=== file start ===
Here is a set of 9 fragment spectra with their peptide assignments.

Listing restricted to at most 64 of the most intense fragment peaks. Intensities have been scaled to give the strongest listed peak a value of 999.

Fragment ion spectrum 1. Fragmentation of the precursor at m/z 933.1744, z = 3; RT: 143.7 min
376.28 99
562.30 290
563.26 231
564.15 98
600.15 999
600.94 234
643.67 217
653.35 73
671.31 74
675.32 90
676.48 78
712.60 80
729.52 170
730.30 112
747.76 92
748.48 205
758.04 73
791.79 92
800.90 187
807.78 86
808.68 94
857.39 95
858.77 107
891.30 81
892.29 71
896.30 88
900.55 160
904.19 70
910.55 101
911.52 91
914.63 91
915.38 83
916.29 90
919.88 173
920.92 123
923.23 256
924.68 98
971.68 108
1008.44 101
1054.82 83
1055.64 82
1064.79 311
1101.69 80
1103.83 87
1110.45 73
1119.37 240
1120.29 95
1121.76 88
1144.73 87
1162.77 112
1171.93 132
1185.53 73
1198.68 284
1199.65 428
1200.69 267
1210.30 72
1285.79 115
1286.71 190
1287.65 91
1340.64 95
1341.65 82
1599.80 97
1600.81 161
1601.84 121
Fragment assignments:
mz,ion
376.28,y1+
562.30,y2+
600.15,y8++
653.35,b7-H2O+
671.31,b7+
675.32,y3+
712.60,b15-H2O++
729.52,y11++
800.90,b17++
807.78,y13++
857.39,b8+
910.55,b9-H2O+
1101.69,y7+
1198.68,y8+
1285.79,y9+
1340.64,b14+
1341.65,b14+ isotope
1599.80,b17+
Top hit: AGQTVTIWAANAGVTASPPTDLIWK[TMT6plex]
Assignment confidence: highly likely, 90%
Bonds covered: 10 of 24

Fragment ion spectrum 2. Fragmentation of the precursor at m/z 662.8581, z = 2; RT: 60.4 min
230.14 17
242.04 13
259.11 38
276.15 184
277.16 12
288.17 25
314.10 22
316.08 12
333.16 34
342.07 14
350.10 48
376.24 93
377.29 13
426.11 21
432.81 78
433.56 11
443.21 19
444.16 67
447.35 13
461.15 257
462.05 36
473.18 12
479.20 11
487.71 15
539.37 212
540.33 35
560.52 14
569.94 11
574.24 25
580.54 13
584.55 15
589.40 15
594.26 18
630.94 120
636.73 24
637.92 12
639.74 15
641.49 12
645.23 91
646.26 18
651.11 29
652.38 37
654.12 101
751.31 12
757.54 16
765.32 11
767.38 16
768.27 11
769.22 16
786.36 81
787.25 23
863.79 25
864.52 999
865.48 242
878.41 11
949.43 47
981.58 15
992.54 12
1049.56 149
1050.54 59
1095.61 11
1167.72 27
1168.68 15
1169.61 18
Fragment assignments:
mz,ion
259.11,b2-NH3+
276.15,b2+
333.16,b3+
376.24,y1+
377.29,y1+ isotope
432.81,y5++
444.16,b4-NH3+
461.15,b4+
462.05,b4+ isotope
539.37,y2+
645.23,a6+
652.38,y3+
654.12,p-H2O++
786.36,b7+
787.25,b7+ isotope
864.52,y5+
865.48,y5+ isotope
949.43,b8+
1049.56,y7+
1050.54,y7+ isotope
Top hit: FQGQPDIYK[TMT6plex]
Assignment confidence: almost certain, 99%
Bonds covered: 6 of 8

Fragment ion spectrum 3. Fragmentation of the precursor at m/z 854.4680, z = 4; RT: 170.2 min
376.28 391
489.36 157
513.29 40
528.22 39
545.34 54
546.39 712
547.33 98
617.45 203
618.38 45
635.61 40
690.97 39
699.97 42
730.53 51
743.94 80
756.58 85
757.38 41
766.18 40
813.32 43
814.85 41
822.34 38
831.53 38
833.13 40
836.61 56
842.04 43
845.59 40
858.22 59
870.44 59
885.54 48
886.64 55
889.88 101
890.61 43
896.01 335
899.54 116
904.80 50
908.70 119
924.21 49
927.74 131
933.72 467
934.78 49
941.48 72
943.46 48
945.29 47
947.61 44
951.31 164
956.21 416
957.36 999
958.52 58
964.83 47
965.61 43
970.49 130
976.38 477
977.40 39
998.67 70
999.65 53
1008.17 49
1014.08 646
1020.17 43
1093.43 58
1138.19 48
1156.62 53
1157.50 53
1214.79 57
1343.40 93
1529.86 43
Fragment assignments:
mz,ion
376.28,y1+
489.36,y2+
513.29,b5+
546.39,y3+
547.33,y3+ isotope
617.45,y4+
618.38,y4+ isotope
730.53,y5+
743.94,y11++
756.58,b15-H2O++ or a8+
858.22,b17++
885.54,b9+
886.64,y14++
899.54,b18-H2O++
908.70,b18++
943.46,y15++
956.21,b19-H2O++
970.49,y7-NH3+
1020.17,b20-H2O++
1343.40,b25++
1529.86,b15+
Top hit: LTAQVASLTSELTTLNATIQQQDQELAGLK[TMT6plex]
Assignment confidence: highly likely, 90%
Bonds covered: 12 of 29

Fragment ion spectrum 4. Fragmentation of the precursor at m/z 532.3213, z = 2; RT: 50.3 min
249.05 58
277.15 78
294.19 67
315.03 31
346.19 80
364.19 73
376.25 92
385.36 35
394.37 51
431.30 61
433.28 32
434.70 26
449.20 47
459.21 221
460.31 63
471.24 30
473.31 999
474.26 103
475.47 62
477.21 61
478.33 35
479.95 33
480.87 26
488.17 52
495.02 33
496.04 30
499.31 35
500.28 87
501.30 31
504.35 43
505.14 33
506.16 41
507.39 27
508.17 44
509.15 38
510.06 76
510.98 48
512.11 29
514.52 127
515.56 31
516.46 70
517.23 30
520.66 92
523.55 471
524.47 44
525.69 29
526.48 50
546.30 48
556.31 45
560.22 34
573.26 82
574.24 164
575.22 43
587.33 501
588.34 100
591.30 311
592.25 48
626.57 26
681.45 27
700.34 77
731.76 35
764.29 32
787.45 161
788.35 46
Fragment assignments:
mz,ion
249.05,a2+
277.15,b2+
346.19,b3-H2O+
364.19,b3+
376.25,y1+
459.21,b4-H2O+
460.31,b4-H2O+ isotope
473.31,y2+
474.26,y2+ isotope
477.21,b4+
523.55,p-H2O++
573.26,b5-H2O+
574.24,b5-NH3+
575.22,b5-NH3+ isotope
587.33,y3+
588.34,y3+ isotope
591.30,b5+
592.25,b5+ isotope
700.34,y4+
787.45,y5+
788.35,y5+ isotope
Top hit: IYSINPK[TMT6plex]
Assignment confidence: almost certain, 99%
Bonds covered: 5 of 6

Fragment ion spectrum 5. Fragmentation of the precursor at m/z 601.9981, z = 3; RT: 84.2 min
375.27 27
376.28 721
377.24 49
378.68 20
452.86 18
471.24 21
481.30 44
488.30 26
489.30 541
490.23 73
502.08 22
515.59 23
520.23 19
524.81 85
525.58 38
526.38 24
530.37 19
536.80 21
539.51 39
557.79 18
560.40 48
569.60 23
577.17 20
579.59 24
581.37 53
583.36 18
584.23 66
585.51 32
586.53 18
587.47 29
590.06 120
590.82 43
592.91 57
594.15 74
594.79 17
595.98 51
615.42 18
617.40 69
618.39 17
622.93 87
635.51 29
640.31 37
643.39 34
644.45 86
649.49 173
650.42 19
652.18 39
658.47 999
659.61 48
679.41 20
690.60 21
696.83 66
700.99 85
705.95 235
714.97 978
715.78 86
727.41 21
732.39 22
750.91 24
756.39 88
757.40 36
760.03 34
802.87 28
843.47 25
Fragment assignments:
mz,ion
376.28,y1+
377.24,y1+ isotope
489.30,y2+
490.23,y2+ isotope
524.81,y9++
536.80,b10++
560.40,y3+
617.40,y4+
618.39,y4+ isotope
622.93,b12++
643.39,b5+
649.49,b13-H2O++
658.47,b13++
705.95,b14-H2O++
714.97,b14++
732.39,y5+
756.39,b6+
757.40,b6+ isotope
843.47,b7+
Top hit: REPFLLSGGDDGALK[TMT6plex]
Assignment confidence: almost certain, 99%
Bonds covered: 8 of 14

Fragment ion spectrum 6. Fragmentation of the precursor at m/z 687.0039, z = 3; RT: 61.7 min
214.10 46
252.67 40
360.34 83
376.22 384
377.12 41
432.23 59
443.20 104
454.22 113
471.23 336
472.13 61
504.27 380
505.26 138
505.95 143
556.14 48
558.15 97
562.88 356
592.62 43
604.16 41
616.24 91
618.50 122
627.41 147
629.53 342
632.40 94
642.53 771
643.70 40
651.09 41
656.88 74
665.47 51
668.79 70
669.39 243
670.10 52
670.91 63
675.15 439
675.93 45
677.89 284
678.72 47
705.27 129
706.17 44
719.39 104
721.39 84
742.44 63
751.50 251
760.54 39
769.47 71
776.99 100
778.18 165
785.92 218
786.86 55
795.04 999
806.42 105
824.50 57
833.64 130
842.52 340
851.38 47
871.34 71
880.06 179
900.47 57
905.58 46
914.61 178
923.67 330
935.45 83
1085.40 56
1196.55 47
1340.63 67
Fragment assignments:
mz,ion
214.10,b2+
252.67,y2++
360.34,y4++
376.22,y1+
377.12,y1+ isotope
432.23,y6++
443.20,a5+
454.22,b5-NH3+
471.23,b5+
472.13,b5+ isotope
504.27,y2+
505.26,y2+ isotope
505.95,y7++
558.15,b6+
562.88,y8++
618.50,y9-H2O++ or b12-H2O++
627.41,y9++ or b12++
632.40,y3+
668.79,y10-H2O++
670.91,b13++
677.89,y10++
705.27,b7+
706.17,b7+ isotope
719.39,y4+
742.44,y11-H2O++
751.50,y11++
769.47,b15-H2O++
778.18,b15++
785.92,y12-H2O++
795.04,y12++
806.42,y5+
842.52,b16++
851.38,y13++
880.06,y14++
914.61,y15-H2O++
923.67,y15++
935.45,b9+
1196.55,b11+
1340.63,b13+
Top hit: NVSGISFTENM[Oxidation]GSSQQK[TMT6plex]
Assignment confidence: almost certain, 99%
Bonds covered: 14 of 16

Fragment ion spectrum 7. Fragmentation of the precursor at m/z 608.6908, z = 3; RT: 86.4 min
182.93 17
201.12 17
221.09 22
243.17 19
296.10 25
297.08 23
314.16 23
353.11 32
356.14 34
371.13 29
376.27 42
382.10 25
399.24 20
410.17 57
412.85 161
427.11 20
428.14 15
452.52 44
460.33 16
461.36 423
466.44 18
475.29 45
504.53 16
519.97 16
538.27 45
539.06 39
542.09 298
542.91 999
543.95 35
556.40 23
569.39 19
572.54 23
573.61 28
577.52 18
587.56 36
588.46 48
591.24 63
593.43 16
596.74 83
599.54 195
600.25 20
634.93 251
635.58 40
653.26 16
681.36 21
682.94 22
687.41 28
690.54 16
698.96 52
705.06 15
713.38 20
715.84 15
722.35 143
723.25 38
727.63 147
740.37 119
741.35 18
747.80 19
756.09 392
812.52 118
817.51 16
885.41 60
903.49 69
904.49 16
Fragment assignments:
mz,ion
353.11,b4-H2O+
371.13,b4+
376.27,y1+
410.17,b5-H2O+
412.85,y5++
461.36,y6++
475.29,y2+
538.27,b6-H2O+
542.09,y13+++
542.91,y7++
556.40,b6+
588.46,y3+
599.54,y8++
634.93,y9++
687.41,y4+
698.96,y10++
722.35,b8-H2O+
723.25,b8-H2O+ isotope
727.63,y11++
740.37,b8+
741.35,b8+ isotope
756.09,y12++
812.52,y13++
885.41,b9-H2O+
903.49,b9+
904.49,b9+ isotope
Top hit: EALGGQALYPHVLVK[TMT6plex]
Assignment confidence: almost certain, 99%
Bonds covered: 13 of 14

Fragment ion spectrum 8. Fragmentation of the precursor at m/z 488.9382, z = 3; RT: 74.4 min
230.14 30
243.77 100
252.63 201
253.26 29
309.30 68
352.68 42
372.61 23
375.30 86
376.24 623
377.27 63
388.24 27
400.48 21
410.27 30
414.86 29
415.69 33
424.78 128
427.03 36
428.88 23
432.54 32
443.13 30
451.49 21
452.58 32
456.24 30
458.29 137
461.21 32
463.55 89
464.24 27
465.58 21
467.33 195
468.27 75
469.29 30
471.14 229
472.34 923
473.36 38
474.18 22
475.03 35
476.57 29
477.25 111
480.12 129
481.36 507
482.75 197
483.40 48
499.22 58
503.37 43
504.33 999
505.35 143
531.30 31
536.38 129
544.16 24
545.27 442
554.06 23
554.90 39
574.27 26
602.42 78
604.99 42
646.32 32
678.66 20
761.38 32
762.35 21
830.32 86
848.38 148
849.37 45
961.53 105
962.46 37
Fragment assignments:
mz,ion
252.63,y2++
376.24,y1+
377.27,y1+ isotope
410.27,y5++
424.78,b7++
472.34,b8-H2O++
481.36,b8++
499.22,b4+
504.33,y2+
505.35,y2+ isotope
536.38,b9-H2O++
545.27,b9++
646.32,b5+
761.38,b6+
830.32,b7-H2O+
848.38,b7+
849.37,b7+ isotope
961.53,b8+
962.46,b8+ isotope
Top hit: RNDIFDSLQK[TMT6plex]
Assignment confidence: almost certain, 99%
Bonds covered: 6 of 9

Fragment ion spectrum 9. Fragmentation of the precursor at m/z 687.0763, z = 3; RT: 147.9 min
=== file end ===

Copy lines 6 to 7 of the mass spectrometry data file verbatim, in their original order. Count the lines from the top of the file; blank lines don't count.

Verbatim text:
563.26 231
564.15 98